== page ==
MIDI channel pressure and key pressure are combined to boost the VCF resonance.
Q1. Woah! Where'd that nasty sound come from?
A1. A certain grittiness has always been part of Xsynth's charm for me, but if you're getting really nasty sound from a patch, check for the following:
Volume too high: especially when using high resonance, your signal may be so hot it's clipping.
Resonance too high: yep, the filter will go to self-oscillation with high resonance settings. Try backing the resonance off.
Resonance too low: Xsynth's filter is unstable near zero resonance when used with high cutoffs. Try setting the resonance to 0.2.
Resonance getting boosted by keyboard or channel pressure: try playing softly or turning your keyboard's pressure sensitivity off. I know, this should be configurable....
XSYNTH_DEBUG XDB_AUDIO set: if you've got a ~600Hz buzz in the output even when you're not playing anything, your plugin was probably compiled with the XDB_AUDIO debug bit set. Fix that and recompile.
Pitch too high: even with the band-limited oscillators, it is possible to get audible aliasing on very high notes. This is especially true when using oscillator sync while VCO2 is producing a sine wave, since the band-limiting technique doesn't deal as well with waveforms having continuously varying slope.
Q2. Help! I just installed Xsynth-DSSI 0.9.x, and now my sessions that used the older Xsynth-DSSI 0.1.x don't sound right. What should I do?
A2. Xsynth-DSSI 0.1.3 is the last 0.1.x-compatible version, but it does include the anti-aliased oscillators and MVCLPF-3 filter. If you just want to use your existing sessions, you'll have to use version 0.1.3. If you want to convert them to 0.9.x, you'll need to save any custom patches or patch banks using a 0.1.x version, then install 0.9.x, load the custom patches, then tweak the mix and glide settings as needed. (Note that the version 0.1.x default patch set is installed by later versions as <prefix>/share/xsynth-dssi/version_0.1_patches.Xsynth)
Q3. Why aren't the GUI slider values and the corresponding LADSPA port values the same?
A3. The LADSPA port values are the actual numeric values used by the synthesis code, while the GUI slider values are all the 0-to-10 values used in Steve Brookes' original Xsynth interface.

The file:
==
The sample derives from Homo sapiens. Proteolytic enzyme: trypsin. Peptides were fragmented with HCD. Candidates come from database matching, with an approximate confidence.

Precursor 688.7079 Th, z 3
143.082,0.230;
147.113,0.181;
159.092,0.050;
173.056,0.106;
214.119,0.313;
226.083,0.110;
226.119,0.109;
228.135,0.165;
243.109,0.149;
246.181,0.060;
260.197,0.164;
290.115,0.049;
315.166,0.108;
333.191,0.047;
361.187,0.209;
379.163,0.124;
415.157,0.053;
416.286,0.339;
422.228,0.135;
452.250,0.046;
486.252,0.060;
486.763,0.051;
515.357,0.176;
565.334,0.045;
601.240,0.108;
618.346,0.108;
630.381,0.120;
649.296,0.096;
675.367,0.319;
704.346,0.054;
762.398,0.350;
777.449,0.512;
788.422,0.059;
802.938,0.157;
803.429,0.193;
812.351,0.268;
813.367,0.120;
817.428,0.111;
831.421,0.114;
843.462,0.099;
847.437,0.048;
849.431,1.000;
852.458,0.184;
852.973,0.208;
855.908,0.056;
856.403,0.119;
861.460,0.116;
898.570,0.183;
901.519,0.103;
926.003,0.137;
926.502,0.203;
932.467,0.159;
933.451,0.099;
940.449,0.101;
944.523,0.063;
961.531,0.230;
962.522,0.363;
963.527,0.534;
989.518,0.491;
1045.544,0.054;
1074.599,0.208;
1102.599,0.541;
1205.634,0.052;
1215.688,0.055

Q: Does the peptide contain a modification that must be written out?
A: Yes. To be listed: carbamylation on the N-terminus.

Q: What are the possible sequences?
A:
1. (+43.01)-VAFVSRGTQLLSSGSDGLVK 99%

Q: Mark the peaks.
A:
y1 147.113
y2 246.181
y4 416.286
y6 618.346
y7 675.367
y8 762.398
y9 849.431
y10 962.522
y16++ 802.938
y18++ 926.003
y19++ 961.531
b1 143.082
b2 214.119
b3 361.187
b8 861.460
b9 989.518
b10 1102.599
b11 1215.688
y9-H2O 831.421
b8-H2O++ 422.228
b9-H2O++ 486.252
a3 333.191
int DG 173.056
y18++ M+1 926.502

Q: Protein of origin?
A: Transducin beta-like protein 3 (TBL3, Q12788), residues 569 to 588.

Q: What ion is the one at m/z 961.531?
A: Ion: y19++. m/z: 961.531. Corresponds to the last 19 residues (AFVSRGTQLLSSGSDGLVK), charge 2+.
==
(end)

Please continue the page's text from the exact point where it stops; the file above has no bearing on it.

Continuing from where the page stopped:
Q4. Why aren't my patch edits being saved between sessions?
A4. When you edit and save patches, the patch data (which is really just the settings for the DSSI plugin ports) can exist in four places, only two of which may persist between runs. Twiddling the knobs in the Xsynth-DSSI Patch Editor, or in your DSSI host's port editor, changes the values the plugin is currently using to make sound (represented by the leftmost box in the diagram below.) If you want to save your edits as a one of the patch ‘Presets’ (the middle box), use the ‘Save Changes’ button on the Patch Editor. Note that the middle box only exists in the plugin's working memory, and if you want to permanently save your changes, you need to get them to one of the boxes on the right.
One option is to use ‘Save Patch Bank...’ from the ‘File’ menu, so save the patch bank to a file (the bottom right box) which you can then reload later using ‘Open Patch Bank...’.
The other option (the top right box) is to use a DSSI host which will save the session data for you, and restore it upon reopening the session (not all hosts do this). Until you fully understand how your host works, it's best to save a file, too.
It includes contributions and bits of borrowed code from many others, all under various copyleft or non-copyleft open-source licenses. See the file AUTHORS for details.
In particular, if you're interested in Steve Brooke's original Xsynth, the code can still be found here.
Copyright © 2017 Sean Bolton. Created with Sausage Grinder.